Saturday, July 18, 2009

The Koren-Sacks Siddur

I just received my review copy of the Koren Sacks Siddur from the publisher. When I saw the package arrive I was excited to get started on my review. I opened it up and saw a beautifully designed and bound volume. I opened it up immediately and I must admit I was a bit disappointed - even before I read the first word.

The Koren Siddur is about the same size as the ArtScroll Siddur in all three dimensions. But the Koren Siddur is 1244 pages long and yet is a bit narrower than the ArtScroll Hebrew/English Siddur whose pages number 1086. The pages in Koren are therefore almost tissue thin. I guess that is about the only way one can fit that many pages into the same space as ArtScroll. This makes turning the pages a bit more difficult and probably more subject to wear and tear. What made this an even bigger problem for me is the fact that the thinness of these pages actually makes them a bit transparent. One can variously see through to the print on other side.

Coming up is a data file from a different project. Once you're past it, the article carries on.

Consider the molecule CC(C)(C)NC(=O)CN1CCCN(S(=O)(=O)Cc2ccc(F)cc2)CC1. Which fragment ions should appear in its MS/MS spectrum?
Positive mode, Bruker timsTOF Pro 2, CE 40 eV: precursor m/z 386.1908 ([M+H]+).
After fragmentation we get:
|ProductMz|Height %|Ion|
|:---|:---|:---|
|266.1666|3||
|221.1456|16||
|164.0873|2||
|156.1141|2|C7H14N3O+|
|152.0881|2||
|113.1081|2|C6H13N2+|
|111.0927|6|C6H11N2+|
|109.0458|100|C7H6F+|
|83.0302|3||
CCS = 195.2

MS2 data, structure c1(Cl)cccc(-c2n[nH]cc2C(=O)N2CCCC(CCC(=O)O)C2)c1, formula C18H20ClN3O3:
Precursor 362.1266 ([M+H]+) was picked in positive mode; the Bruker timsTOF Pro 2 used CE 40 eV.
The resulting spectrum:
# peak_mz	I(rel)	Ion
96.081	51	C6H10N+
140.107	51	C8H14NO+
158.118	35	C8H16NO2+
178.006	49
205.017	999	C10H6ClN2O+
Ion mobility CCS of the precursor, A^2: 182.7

Those are the negatives.

The normal format of having the Hebrew text on the right and the English text on the left has been reversed. That did not bother me as much as I thought it would when I first heard about it. In fact it doesn’t bother me at all now that I see it.

Now for the positives - which I believe far outweigh those negatives.

There are 46 pages of introductory information including a forward by Rabbi Tzvi Hersh Weinreb. The largest section of course is by Rabbi Dr. Lord Jonathan Sacks who goes into great detail into the origins of prayer and an explanation of Jewish prayer as a conversation with God. He starts with the two sources for prayer:

“If you serve the Lord your God with all your heart” (Deut. 11:13)What is the [sacrificial] service of the heart (avoda shebalev)? This is prayer”. The other form – generally known as avoda. “service’ is sacrifice. Sacrifice could not be less like prayer.